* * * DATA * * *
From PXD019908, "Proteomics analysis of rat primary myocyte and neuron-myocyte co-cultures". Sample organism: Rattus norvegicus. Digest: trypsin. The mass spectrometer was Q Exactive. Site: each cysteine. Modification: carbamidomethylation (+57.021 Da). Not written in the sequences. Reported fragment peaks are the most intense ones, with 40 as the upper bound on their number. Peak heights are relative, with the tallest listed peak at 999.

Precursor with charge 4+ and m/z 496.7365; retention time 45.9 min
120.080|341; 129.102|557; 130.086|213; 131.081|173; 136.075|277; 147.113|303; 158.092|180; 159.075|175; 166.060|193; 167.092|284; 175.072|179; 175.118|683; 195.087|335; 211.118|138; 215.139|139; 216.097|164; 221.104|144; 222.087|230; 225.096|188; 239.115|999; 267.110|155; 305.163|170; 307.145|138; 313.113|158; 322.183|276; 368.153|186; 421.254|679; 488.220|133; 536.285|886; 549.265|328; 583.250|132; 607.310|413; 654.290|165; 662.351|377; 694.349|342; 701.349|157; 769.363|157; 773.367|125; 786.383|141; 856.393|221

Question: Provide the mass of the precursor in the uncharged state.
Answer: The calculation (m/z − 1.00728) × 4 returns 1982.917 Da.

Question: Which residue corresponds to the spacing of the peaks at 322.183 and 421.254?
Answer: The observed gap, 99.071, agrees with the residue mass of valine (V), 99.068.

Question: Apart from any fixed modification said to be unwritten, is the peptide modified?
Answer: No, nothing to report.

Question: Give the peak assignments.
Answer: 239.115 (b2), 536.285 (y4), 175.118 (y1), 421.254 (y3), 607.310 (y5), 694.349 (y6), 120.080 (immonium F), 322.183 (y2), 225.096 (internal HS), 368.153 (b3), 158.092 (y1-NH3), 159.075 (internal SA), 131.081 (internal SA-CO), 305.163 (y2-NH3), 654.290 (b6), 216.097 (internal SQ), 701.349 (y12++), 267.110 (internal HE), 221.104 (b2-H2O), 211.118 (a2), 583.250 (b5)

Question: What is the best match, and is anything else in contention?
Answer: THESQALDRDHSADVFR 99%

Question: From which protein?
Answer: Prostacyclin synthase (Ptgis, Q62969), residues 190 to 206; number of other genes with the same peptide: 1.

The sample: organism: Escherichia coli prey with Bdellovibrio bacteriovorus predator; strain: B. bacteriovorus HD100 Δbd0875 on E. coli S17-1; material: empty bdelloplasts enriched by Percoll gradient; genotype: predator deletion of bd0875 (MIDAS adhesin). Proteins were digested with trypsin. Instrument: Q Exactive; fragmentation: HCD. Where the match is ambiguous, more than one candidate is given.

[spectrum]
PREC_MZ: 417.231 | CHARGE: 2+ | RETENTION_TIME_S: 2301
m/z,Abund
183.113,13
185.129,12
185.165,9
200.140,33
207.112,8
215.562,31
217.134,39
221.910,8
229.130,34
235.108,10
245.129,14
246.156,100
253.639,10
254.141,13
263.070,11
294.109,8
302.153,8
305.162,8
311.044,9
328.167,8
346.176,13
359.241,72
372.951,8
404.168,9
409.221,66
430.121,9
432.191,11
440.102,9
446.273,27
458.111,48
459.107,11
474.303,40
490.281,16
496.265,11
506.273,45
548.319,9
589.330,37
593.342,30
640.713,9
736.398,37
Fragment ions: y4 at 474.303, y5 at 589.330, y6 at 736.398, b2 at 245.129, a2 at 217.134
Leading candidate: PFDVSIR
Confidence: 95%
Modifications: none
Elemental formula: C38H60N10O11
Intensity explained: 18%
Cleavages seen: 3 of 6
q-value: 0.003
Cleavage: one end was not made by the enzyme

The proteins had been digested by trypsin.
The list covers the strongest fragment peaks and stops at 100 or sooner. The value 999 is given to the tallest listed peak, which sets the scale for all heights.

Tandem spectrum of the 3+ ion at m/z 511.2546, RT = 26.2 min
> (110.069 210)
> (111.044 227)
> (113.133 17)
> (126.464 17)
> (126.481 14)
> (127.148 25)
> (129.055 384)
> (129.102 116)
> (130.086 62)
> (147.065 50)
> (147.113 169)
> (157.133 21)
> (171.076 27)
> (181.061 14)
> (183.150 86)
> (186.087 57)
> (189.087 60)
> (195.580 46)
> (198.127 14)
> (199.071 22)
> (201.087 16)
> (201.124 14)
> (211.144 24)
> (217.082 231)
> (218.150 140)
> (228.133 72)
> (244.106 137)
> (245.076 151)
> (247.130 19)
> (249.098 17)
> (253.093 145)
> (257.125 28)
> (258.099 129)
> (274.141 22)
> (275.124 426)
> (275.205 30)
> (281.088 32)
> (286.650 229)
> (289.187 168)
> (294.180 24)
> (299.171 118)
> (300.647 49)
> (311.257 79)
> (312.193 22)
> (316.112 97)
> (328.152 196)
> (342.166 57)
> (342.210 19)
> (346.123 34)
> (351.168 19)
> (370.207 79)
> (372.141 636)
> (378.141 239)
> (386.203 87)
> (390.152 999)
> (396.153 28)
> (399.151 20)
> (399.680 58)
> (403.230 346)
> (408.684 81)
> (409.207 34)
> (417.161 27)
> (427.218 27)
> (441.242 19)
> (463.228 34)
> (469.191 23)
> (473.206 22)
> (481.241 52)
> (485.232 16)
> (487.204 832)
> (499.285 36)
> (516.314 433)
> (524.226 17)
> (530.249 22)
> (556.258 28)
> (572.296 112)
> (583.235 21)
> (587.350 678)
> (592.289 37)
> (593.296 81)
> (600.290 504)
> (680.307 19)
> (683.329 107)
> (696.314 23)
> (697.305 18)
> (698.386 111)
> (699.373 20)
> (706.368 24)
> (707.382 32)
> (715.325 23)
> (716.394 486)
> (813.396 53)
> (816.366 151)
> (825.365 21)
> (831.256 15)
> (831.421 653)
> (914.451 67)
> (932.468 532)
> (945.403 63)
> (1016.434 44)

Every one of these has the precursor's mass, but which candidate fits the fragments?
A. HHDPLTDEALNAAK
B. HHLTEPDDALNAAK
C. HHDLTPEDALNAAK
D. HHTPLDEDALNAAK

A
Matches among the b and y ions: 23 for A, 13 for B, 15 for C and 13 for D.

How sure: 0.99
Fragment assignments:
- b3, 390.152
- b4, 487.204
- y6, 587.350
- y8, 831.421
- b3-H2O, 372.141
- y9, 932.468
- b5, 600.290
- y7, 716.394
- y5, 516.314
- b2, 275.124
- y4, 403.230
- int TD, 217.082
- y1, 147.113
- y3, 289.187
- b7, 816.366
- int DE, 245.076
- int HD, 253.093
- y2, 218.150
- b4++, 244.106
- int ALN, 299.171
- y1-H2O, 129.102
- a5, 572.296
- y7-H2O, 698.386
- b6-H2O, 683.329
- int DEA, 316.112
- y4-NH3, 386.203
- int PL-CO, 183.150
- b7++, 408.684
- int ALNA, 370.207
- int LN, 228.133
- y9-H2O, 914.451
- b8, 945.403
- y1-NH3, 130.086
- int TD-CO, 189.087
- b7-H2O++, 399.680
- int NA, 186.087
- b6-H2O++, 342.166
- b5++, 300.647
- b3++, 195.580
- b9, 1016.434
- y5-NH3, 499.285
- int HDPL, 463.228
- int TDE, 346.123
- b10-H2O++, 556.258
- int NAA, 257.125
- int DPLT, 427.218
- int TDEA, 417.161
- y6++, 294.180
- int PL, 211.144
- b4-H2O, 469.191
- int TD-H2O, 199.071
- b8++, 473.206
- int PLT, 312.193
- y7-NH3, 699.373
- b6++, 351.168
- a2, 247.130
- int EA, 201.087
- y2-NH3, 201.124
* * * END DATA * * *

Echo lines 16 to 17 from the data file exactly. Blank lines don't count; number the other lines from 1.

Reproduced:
The sample: organism: Escherichia coli prey with Bdellovibrio bacteriovorus predator; strain: B. bacteriovorus HD100 Δbd0875 on E. coli S17-1; material: empty bdelloplasts enriched by Percoll gradient; genotype: predator deletion of bd0875 (MIDAS adhesin). Proteins were digested with trypsin. Instrument: Q Exactive; fragmentation: HCD. Where the match is ambiguous, more than one candidate is given.

[spectrum]